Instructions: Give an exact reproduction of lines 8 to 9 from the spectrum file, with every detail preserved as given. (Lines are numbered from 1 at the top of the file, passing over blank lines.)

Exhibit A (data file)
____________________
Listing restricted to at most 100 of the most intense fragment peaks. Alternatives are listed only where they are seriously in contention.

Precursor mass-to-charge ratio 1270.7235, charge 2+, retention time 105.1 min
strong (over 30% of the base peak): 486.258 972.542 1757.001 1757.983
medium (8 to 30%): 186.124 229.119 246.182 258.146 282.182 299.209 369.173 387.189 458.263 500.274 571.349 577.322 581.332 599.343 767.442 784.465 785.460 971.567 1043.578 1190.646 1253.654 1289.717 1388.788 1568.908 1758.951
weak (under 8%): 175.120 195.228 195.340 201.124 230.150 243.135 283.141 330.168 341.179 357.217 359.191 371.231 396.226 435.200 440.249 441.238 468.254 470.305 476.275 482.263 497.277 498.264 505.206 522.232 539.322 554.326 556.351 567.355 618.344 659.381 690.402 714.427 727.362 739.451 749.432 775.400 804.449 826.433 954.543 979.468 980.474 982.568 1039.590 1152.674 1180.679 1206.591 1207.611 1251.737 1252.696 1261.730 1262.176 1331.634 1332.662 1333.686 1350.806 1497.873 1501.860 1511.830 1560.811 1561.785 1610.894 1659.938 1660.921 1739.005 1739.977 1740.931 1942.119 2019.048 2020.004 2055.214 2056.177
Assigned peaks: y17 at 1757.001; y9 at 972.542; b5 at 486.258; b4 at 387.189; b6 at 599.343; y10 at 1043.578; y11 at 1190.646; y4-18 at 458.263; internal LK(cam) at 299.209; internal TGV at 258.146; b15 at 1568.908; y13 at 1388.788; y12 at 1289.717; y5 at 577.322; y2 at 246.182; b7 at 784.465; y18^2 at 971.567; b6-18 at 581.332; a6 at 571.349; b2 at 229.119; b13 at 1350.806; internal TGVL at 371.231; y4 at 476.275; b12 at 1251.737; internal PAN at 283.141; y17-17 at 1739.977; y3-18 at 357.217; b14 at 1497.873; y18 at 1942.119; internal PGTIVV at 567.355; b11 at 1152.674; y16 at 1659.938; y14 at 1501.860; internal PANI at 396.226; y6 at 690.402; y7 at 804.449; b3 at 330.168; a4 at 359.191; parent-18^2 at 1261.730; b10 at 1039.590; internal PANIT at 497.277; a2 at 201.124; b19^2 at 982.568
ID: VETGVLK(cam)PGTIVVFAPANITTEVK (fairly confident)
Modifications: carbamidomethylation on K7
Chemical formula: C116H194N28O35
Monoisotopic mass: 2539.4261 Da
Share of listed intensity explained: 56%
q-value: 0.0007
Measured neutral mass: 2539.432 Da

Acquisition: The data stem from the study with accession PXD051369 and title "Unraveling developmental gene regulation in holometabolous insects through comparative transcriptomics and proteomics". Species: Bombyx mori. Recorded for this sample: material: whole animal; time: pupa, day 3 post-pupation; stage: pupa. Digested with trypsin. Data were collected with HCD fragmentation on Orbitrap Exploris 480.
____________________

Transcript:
Modifications: carbamidomethylation on K7
Chemical formula: C116H194N28O35